Fun fact!

The Internet Archive houses a digital collection of more than 70,000 zines, with works dating back to at least 1925.


You’ve got mail

One important stop in the history of zine-making? Mailboxes.

Back in the 1970s, art groups began experimenting with zines inside a new form known as correspondence art. The premise was simple: Pass your work around with just a postage stamp. Artists began making and mailing off zines to each other, usually with the expectation of feedback, notes, or a piece in return.

“One thing that zines have always represented is a certain type of intimacy — of distribution, of self-revelation, of reception,” Copy Machine Manifestos curator Branden Joseph told Artnet in 2023. “I think that’s one of the things that continues now.”


Fair share

Image for article titled Zines: Scan and release

Illustration: Index Art Book Fair, Mexico City

As zines have grown alike, so have gatherings dedicated to showing them off. Meet the zine festival: the IRL event for a DIY art form. Among the cities where you can stop by one:

📍 Vienna, Austria. At Fanzineist, attendees can move on from artbook stacks to live performances by the likes of electropop DJs and local drag queens.

📍 Dakar, Senegal. Over on the nation’s western coast, the African Art Book Fair places its publications beside Dak’Art, a major contemporary art biennial.

📍 Takasaki, Japan. Zine exhibition ZINPHONY (pronounced like symphony) calls zinemaking a way for people “to express things that are hidden inside them, just like musicians play their instruments.”

📍 Guadalajara, Mexico. The Index Art Book Fair styles its promotions after risographs, which pay homage to the humble photocopier.

📍 Auckland, New Zealand. Each year, the Auckland Zinefest recognizes The Best of the Fest, which awards notable submissions. Among last year’s winners: a folio starring haunted dolls, an illustrated piece about human migration, and a heart-shaped booklet made with string and spray paint.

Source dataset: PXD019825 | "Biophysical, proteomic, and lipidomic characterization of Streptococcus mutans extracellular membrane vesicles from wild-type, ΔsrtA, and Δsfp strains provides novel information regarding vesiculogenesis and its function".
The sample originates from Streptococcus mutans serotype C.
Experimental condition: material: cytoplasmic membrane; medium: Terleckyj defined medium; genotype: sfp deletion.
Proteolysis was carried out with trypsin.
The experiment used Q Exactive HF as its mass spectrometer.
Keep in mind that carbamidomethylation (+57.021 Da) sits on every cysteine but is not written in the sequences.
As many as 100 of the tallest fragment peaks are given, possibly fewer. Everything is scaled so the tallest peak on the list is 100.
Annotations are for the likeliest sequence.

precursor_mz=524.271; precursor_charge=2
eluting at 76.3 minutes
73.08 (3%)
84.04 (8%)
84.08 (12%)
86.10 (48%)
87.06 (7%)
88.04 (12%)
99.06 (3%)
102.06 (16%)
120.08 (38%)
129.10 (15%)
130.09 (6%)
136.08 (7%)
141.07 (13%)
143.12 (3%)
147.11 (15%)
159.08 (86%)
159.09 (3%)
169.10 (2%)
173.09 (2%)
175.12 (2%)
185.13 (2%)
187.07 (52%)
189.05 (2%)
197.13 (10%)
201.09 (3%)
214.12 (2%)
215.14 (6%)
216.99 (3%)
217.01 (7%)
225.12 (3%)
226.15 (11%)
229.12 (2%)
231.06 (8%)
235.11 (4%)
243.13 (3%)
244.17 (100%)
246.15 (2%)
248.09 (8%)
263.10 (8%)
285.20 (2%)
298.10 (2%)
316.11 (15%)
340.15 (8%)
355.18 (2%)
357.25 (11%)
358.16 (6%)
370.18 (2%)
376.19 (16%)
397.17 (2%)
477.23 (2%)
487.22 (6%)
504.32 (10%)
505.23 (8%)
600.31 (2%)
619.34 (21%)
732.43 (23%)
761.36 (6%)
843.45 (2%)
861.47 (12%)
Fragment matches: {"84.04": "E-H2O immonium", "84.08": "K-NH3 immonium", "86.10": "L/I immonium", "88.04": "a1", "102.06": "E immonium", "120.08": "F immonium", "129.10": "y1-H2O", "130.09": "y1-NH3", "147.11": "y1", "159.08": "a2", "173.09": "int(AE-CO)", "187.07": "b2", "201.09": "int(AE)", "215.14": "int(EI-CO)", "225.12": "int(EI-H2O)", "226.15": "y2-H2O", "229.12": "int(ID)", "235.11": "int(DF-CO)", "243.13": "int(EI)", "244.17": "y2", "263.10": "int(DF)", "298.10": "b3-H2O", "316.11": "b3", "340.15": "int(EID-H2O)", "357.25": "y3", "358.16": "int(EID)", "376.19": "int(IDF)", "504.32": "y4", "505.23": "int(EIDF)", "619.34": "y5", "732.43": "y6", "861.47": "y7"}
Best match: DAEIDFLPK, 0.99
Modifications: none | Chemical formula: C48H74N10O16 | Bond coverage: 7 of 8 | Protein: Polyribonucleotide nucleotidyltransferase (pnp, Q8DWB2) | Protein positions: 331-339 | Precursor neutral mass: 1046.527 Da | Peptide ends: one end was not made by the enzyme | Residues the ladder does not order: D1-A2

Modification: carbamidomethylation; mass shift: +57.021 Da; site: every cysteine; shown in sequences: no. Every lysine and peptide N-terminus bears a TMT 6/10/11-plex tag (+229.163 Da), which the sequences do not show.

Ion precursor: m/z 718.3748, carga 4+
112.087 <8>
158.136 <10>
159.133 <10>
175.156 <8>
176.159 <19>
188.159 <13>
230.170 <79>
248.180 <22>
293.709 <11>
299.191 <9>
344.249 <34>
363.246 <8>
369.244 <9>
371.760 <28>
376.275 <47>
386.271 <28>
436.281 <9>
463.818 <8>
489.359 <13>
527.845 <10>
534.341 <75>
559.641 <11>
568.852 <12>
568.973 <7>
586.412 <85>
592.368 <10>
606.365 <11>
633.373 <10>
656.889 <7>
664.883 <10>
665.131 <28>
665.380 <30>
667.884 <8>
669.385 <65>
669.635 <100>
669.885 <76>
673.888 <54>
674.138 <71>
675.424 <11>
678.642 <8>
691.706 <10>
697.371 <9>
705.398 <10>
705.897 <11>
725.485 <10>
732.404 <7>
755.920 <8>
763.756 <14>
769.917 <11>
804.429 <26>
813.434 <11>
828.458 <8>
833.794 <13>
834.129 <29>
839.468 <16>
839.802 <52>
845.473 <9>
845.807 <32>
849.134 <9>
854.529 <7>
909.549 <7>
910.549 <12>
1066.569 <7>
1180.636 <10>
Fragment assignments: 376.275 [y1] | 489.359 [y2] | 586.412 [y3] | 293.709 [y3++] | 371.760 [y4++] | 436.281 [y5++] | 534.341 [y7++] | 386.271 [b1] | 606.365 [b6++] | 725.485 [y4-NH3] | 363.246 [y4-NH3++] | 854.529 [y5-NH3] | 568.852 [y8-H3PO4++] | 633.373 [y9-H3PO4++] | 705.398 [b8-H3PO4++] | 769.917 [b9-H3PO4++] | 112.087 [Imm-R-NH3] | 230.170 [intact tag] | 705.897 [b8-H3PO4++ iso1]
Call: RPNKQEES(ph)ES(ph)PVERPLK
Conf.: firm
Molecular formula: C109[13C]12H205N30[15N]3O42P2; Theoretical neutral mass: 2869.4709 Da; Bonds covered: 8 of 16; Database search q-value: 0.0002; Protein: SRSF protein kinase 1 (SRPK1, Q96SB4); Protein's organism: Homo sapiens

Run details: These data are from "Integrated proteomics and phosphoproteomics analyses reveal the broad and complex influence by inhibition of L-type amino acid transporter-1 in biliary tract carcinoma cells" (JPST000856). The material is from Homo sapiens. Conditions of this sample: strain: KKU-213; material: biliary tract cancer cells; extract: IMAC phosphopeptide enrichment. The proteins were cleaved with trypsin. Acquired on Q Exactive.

And if you’re wondering if a zinefest could be coming near you, well, fret not! New York-based artbook retailer Printed Matter maintains a massive catalog of zine fairs around the globe.


Pop quiz

Which of these is not a real zine that made it into circulation?

A. BLAHBLAH/BLAH

B. Teste Vuote Ossa Rotte (Empty Heads Broken Bones)

C. The Dragonflyer

D. I’d Start A Revolution But I Don’t Have Time

The answer is circulating at the bottom.


DIY

If we’re going to send you an email about all the zines people make, of course we’ll leave you with the tools to make one yourself. Pick your path!

💾 For the digital bells and whistlers. Electric Zine Maker is a zany web program for designing zines with pizazz. Play on!

📝 For the analog purists. If you want to Xerox your way to self-published success, consult this how-to video to turn a single sheet of paper into an eight-page zine. Get scribbling!


Poll 

How will you make and market your next zine?

  • I’m nailing ideas to a doorway
  • I’m printing en masse at my local copy shop
  • I’m designing to go viral on Google Slides

Share your method — it’ll take just a second!


💬 Let’s talk!

🐤 X this!

🤔 What did you think of today’s email?

💡 What should we obsess over next?


Today’s email was written by Gabriela Riccardi (makes zines, including Quartz ones) and edited by Morgan Haefner (doesn’t make zines but loves reading them).

The correct answer is A., BLAHBLAH/BLAH. Teste Vuote Ossa Rotte, The Dragonflyer, and I’d Start A Revolution But I Don’t Have Time are all actual zines you can read online right now. (To be fair, we don’t think a zine called BLAHBLAH/BLAH has been made before. Perhaps you’ll be the first to publish it.)